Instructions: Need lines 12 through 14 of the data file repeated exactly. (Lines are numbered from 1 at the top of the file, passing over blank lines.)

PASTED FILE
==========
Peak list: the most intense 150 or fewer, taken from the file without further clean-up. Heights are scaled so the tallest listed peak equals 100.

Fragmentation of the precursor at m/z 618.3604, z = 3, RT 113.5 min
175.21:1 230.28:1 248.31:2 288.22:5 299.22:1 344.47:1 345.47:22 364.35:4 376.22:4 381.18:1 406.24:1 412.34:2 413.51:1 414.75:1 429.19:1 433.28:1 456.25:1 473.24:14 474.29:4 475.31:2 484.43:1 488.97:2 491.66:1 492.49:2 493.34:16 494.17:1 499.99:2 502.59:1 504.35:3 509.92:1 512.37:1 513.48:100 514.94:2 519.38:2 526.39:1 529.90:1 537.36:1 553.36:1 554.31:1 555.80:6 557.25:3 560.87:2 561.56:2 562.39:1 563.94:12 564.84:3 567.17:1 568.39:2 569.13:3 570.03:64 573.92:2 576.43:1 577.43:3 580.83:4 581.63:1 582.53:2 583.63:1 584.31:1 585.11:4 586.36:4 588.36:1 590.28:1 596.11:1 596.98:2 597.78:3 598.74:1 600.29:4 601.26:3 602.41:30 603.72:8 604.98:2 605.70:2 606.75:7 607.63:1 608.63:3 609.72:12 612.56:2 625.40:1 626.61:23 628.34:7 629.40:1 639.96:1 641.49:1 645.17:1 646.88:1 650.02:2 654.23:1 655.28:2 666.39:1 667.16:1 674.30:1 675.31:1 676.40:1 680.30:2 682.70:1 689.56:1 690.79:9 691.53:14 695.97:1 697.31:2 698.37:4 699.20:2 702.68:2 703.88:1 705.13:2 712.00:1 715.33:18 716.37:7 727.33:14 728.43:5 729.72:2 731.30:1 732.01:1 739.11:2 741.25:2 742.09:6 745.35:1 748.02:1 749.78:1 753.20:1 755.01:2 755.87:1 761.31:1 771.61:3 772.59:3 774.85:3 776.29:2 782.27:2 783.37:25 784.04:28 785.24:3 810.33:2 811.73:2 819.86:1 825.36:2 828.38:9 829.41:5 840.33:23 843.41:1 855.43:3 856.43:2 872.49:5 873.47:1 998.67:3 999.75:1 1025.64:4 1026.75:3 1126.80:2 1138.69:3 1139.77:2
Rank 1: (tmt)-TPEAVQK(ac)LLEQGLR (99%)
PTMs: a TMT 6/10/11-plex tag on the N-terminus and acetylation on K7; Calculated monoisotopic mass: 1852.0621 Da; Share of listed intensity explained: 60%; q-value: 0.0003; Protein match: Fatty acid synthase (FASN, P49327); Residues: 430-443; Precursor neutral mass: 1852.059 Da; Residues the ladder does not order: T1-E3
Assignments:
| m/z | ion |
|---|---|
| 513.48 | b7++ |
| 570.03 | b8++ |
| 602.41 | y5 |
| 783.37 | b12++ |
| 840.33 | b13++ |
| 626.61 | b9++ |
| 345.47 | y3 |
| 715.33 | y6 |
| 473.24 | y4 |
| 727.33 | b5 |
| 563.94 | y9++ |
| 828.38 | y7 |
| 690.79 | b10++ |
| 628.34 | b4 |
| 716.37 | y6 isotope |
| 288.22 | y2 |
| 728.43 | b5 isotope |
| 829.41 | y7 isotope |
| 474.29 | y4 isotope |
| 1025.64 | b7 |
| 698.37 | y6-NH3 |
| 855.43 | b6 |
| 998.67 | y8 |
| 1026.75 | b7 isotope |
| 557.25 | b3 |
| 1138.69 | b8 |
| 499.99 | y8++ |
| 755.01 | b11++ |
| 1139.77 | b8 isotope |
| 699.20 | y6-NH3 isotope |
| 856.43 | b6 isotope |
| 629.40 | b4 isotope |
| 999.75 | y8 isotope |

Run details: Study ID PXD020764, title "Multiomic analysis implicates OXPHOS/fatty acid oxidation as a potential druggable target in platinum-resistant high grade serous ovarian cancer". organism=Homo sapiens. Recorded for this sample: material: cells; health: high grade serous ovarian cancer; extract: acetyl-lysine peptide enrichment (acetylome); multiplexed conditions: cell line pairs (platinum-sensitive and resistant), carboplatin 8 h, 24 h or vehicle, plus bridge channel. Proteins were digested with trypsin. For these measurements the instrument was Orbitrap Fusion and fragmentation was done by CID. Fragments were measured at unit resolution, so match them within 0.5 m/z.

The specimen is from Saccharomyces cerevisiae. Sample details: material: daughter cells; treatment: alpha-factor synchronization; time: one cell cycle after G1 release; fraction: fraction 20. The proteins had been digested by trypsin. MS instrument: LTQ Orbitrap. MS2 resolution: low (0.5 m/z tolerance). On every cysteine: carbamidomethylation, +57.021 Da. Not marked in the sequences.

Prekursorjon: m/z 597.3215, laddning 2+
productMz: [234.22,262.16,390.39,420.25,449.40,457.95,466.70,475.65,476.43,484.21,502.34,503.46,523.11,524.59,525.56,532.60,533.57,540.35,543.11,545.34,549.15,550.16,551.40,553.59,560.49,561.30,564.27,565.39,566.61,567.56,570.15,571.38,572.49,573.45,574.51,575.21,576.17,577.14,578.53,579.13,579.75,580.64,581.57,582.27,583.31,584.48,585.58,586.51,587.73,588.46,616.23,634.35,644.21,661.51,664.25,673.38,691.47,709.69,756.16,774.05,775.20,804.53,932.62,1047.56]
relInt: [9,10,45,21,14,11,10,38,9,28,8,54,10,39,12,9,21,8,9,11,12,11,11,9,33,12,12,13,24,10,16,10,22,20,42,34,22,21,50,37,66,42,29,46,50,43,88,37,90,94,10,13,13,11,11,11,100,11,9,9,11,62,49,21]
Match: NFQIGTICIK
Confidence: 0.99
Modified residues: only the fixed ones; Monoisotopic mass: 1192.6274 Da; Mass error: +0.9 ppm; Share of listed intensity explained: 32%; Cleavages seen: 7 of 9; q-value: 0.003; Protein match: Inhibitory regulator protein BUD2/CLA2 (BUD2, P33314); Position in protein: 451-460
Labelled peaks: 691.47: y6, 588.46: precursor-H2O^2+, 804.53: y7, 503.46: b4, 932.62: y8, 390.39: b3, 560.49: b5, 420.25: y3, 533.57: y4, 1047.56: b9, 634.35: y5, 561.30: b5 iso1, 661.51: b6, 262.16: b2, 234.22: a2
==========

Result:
| 783.37 | b12++ |
| 840.33 | b13++ |
| 626.61 | b9++ |